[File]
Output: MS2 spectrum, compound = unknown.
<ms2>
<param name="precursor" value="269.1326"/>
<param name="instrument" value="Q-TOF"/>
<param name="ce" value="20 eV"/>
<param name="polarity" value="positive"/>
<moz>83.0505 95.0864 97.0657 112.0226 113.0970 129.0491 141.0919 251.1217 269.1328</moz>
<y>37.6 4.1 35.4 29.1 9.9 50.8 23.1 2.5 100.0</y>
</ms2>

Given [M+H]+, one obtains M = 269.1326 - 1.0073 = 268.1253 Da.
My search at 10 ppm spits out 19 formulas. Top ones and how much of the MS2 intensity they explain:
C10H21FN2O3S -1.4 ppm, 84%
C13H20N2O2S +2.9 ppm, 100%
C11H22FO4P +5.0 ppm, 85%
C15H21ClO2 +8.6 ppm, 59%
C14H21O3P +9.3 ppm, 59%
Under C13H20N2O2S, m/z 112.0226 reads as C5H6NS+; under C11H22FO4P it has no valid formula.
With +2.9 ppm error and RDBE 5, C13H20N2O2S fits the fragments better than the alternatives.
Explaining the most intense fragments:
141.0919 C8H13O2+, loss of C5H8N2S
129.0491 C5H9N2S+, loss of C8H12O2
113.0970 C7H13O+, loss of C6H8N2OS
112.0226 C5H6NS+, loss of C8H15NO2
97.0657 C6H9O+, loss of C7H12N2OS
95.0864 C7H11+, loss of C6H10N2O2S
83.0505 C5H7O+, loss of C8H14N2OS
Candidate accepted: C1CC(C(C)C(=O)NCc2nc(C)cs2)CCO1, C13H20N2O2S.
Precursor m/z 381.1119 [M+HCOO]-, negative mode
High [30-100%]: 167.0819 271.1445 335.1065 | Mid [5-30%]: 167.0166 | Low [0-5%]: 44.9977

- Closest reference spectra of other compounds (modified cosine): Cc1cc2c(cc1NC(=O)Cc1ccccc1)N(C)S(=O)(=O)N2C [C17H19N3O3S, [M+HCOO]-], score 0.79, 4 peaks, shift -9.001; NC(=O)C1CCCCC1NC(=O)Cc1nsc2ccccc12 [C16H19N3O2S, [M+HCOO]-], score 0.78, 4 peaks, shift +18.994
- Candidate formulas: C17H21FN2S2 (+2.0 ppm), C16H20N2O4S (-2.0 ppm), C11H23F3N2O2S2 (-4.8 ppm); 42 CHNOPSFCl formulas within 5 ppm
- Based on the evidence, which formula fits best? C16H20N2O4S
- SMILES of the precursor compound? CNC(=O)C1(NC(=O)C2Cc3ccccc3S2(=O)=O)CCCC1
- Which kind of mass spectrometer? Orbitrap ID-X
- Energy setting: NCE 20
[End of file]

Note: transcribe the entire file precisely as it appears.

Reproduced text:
Output: MS2 spectrum, compound = unknown.
<ms2>
<param name="precursor" value="269.1326"/>
<param name="instrument" value="Q-TOF"/>
<param name="ce" value="20 eV"/>
<param name="polarity" value="positive"/>
<moz>83.0505 95.0864 97.0657 112.0226 113.0970 129.0491 141.0919 251.1217 269.1328</moz>
<y>37.6 4.1 35.4 29.1 9.9 50.8 23.1 2.5 100.0</y>
</ms2>

Given [M+H]+, one obtains M = 269.1326 - 1.0073 = 268.1253 Da.
My search at 10 ppm spits out 19 formulas. Top ones and how much of the MS2 intensity they explain:
C10H21FN2O3S -1.4 ppm, 84%
C13H20N2O2S +2.9 ppm, 100%
C11H22FO4P +5.0 ppm, 85%
C15H21ClO2 +8.6 ppm, 59%
C14H21O3P +9.3 ppm, 59%
Under C13H20N2O2S, m/z 112.0226 reads as C5H6NS+; under C11H22FO4P it has no valid formula.
With +2.9 ppm error and RDBE 5, C13H20N2O2S fits the fragments better than the alternatives.
Explaining the most intense fragments:
141.0919 C8H13O2+, loss of C5H8N2S
129.0491 C5H9N2S+, loss of C8H12O2
113.0970 C7H13O+, loss of C6H8N2OS
112.0226 C5H6NS+, loss of C8H15NO2
97.0657 C6H9O+, loss of C7H12N2OS
95.0864 C7H11+, loss of C6H10N2O2S
83.0505 C5H7O+, loss of C8H14N2OS
Candidate accepted: C1CC(C(C)C(=O)NCc2nc(C)cs2)CCO1, C13H20N2O2S.
Precursor m/z 381.1119 [M+HCOO]-, negative mode
High [30-100%]: 167.0819 271.1445 335.1065 | Mid [5-30%]: 167.0166 | Low [0-5%]: 44.9977

- Closest reference spectra of other compounds (modified cosine): Cc1cc2c(cc1NC(=O)Cc1ccccc1)N(C)S(=O)(=O)N2C [C17H19N3O3S, [M+HCOO]-], score 0.79, 4 peaks, shift -9.001; NC(=O)C1CCCCC1NC(=O)Cc1nsc2ccccc12 [C16H19N3O2S, [M+HCOO]-], score 0.78, 4 peaks, shift +18.994
- Candidate formulas: C17H21FN2S2 (+2.0 ppm), C16H20N2O4S (-2.0 ppm), C11H23F3N2O2S2 (-4.8 ppm); 42 CHNOPSFCl formulas within 5 ppm
- Based on the evidence, which formula fits best? C16H20N2O4S
- SMILES of the precursor compound? CNC(=O)C1(NC(=O)C2Cc3ccccc3S2(=O)=O)CCCC1
- Which kind of mass spectrometer? Orbitrap ID-X
- Energy setting: NCE 20